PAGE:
Stoke-on-Trent's potteries

Burslem provides the perfect introduction to Stoke’s cultural heritage.




3 miles (4.8kms)

262ft (80m)
1hr 15min

About the walk

The City of Stoke-on-Trent, known as ‘the Potteries,’ actually consists of six towns, each with its own sense of history, character and identity: Burslem, Fenton, Hanley, Longton, Tunstall and Stoke itself. All six owe their existence to the rich seams of coal and clay in the area which originally would have been mined at or near the surface. Both coal and clay were mined by the Romans, and excavations at Trent Vale in the 1950s uncovered a pottery kiln and workshop dating from the first century ad. But it was in Burslem in the 16th century that the pottery revolution got under way, thanks largely to the efforts of one man, Josiah Wedgwood.

In addition to being a talented craftsmen and an astute businessman, Wedgwood was also an innovator – he was the first to establish a factory for making fine pots. Until then pottery had been a cottage industry, but Wedgwood’s Burslem factory set a new standard, and before long similar buildings were springing up all over Stoke. Today, Burslem still boasts the highest concentration of potteries in the city, several of them visited on this short walk. The first is Moorland Pottery, based on the historic Chelsea Works site, while a little further on near Market Place is the factory shop for Royal Stafford, whose ceramic tableware is still produced locally.

Despite economic downturns and changing markets, Burslem retains its industrial core and a long-standing reputation as the ‘Mother Town’ of Stoke-on-Trent. This is an urban landscape of period factories, small warehouses and historic canals, as well as grand municipal buildings, some in better shape than others and many now given over to bars and shops. Although a few of the large ceramic producers have gone, many that remain are small in scale but high in value, producing sought-after tableware and collectables. New business parks have been established around the town’s fringes to cater for this growing business.

Heading down Nile Street you pass the site of the former Royal Doulton works, where the Staffordshire tradition of china figurines was first established. In 2005, the factory closed when production was switched overseas, and the site is being redeveloped. A little further on is Dudson Factory Outlet, where you can browse a wide range of high-quality but reasonably priced tableware that the firm has been producing for the catering industry for well over a century. Next up is the Moorcroft Factory Shop, while a little further on is their Heritage Visitor Centre, complete with original bottle kiln and open Wednesday to Saturday. Moorcroft has been making fine china for over 100 years and each piece is hand-crafted by skilled craftsmen. The guided factory tour (check times available) allows you to watch the unique processes at first hand, including the application of the design onto the pot which is known as tube lining – they say it’s like icing a cake, just a little more difficult.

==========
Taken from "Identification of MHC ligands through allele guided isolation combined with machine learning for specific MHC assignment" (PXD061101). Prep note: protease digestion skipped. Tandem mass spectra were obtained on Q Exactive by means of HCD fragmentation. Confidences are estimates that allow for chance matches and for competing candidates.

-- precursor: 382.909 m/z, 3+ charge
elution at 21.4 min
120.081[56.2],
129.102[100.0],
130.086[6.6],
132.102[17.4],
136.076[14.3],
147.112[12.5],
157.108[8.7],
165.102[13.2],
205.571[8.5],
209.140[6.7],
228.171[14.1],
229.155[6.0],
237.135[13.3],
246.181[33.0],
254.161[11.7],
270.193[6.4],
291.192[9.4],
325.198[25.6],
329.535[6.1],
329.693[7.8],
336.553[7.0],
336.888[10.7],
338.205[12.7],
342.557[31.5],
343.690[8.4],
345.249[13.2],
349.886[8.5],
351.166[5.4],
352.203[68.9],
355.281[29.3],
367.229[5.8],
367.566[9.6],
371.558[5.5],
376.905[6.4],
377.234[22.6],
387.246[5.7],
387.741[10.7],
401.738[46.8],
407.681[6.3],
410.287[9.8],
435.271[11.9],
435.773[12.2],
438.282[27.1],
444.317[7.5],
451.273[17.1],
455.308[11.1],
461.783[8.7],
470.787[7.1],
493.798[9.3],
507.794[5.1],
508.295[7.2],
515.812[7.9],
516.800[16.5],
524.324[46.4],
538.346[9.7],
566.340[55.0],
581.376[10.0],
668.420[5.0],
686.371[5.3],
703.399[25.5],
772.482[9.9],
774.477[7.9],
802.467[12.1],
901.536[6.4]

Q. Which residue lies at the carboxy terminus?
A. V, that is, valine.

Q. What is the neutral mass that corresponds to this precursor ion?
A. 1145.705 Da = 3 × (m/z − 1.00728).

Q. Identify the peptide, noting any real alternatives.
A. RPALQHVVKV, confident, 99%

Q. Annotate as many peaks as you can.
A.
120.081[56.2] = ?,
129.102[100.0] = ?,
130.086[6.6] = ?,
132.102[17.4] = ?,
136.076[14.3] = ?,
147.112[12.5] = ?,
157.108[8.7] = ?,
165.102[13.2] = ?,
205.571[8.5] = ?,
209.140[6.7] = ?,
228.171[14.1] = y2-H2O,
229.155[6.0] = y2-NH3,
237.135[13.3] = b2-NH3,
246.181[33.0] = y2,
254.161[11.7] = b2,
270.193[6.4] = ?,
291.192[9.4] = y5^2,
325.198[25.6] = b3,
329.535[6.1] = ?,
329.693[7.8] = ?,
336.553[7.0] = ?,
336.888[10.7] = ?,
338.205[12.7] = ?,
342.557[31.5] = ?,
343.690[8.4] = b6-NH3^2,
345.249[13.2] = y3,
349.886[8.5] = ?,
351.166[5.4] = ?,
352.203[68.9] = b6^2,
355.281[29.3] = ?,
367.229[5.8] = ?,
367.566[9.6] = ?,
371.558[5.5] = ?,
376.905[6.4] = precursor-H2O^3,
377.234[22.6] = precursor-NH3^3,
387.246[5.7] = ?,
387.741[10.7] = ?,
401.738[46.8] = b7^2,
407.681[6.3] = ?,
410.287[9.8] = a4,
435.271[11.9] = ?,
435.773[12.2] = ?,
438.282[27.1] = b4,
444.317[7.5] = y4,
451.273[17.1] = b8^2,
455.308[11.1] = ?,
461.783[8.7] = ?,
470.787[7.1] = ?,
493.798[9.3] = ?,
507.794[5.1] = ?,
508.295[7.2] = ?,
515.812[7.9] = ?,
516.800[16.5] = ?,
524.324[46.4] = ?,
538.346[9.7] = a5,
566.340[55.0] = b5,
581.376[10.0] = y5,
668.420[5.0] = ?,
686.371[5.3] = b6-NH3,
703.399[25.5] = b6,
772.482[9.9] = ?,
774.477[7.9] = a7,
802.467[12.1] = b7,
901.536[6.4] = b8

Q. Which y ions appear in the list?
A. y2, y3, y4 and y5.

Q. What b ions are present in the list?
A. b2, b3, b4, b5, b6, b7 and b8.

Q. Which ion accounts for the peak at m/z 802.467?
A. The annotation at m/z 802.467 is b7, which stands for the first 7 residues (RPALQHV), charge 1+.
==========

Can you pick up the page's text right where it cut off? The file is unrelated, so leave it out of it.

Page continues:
Walk directions

From Burslem Park head down Moorland Road past Moorland Pottery into the town centre. At the busy junction at Swan Square turn right and walk uphill for 100 yards (91m) to visit the Royal Stafford factory shop on the left, which includes a small café.

Retrace your steps to the junction and keep going straight over, downhill past the war memorial on Swan Bank. Take the second left, just past the imposing George Hotel.

Walk down Nile Street, past the site of the former Royal Doulton factory on the left. Go past Dudson Factory Outlet and continue along the road. Just before the bridge go right onto a ramp up to the leafy Cobridge Greenway cycle trail, a former railway line. Turn right and follow this to the end. Turn left, then quickly left again on to Sandbach Road to reach the Moorcroft Heritage Visitor Centre.

After visiting the Heritage Centre continue along Sandbach Road and keep going over the traffic lights. After 400yds (366m), just as the road eases round to the right, turn sharp right up the gravel path into Sneyd Hill Park. Immediately take a left fork straight up the hill, following the steep slope to the top for excellent views.

From the top of the hill start to walk back down the way you came, but soon bear left on an obvious trail contouring round the hill to the left. Follow this round and down to the bottom, near the cemetery. Turn left and follow the grassy track around the base of the hill until it rejoins the road. Turn right and walk up the broad pavement to the junction at the top of the hill.

Turn sharp left, then left again at the final mini-roundabout, past the Moorland Inn and down Moorland Road. After about 500yds (457m) turn right onto Park Road, then immediately left to enter Burslem Park and an excellent spot for a picnic to end the walk.

Additional information

Pavement and hill trail

Streets and urban parkland

Must be on lead near roads

OS Explorer 258 Stoke-on-Trent & Newcastle-under-Lyme

Ample parking on Moorland Road by Burslem Park

On Market Place in town centre and in Burslem Park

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